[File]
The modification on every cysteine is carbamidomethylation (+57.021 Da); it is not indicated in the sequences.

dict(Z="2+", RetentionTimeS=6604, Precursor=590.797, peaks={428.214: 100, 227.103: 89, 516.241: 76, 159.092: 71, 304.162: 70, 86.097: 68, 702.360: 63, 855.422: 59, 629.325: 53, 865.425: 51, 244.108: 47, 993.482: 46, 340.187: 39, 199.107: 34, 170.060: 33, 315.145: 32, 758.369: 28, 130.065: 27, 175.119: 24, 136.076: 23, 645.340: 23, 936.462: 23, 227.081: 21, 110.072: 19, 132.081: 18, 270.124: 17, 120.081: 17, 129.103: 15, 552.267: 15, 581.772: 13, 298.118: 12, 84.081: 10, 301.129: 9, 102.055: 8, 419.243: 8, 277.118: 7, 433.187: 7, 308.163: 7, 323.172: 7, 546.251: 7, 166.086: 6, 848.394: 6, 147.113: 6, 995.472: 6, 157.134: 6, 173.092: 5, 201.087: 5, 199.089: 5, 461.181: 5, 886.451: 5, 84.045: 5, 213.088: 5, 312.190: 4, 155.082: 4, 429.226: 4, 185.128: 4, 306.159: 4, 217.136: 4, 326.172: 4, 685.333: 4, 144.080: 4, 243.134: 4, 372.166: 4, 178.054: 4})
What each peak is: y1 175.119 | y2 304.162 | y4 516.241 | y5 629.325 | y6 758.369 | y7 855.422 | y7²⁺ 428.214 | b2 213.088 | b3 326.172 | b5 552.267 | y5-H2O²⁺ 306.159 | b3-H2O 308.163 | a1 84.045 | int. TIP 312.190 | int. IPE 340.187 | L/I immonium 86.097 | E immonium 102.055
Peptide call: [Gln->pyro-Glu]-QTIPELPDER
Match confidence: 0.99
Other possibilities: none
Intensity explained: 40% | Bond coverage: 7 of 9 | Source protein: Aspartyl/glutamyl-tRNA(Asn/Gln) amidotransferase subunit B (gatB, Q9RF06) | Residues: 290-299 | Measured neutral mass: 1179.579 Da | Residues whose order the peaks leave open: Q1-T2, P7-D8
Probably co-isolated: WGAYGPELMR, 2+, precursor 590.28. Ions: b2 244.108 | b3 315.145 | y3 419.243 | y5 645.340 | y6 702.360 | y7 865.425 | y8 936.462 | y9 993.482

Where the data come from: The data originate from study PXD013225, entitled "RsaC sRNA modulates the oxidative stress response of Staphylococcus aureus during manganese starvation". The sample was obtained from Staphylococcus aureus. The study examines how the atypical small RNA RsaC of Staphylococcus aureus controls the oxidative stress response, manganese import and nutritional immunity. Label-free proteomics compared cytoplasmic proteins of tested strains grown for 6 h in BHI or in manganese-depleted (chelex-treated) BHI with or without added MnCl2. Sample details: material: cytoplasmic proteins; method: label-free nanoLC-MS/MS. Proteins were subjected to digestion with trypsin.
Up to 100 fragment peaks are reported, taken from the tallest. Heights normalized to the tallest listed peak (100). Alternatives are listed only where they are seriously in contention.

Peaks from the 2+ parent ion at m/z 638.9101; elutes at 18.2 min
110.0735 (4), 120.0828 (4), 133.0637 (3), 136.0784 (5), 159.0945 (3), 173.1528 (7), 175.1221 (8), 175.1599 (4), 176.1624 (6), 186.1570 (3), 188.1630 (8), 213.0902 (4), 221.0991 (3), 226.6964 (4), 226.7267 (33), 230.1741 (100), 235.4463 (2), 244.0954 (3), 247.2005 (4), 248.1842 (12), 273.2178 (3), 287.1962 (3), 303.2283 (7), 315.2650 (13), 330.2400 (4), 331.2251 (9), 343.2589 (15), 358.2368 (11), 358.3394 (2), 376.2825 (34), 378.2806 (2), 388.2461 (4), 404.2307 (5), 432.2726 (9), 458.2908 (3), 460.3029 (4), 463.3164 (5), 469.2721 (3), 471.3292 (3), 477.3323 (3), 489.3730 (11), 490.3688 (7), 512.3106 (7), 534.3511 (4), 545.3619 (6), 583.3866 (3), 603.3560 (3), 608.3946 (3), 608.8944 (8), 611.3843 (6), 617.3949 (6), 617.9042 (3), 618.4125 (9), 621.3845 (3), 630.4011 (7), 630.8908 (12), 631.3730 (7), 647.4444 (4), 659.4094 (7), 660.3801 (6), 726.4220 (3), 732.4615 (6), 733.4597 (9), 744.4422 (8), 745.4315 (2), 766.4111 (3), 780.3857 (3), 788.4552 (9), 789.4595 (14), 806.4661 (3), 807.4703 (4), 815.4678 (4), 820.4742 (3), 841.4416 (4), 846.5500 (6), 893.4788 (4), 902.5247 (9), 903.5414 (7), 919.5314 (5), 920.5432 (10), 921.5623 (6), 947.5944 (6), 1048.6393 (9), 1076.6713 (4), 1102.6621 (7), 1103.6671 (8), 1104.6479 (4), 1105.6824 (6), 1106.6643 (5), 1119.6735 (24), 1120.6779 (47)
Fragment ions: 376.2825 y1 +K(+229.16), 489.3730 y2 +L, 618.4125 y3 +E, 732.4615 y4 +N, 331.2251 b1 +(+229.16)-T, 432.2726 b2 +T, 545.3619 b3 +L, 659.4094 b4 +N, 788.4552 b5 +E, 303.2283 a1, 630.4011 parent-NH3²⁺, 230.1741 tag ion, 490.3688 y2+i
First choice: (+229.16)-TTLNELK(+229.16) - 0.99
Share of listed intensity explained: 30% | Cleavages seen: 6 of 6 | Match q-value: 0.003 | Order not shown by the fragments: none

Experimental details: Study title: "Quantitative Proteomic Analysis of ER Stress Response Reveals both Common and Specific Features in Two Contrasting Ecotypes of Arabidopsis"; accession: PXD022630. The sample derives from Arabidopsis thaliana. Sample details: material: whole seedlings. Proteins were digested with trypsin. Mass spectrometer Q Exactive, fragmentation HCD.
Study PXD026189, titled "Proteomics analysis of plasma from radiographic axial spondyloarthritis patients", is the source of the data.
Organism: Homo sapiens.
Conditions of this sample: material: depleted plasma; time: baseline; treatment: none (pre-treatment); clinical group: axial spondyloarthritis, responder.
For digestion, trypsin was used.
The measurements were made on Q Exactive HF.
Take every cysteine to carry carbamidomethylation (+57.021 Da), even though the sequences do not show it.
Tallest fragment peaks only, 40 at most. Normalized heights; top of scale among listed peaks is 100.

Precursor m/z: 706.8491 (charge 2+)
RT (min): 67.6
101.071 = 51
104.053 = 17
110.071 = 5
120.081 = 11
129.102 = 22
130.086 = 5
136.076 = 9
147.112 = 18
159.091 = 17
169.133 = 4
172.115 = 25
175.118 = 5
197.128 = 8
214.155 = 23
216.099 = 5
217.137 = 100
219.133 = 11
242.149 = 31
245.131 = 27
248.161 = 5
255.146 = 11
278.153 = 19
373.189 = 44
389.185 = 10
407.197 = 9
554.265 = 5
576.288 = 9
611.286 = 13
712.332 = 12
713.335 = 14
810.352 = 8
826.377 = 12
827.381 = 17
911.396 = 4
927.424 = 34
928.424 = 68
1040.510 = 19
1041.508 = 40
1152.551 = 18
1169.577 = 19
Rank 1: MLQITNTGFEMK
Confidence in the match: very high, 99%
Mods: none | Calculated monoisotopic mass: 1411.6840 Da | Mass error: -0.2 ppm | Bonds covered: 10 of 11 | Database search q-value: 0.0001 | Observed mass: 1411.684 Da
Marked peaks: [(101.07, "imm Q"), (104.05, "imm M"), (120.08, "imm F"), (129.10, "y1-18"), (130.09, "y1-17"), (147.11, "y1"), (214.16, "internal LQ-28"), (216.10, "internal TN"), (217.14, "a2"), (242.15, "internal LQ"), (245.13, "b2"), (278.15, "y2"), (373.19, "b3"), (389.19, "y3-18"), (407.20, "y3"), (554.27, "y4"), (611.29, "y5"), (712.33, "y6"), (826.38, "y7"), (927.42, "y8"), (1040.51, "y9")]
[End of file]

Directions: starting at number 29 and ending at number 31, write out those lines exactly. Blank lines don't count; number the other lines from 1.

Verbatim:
120.081 = 11
129.102 = 22
130.086 = 5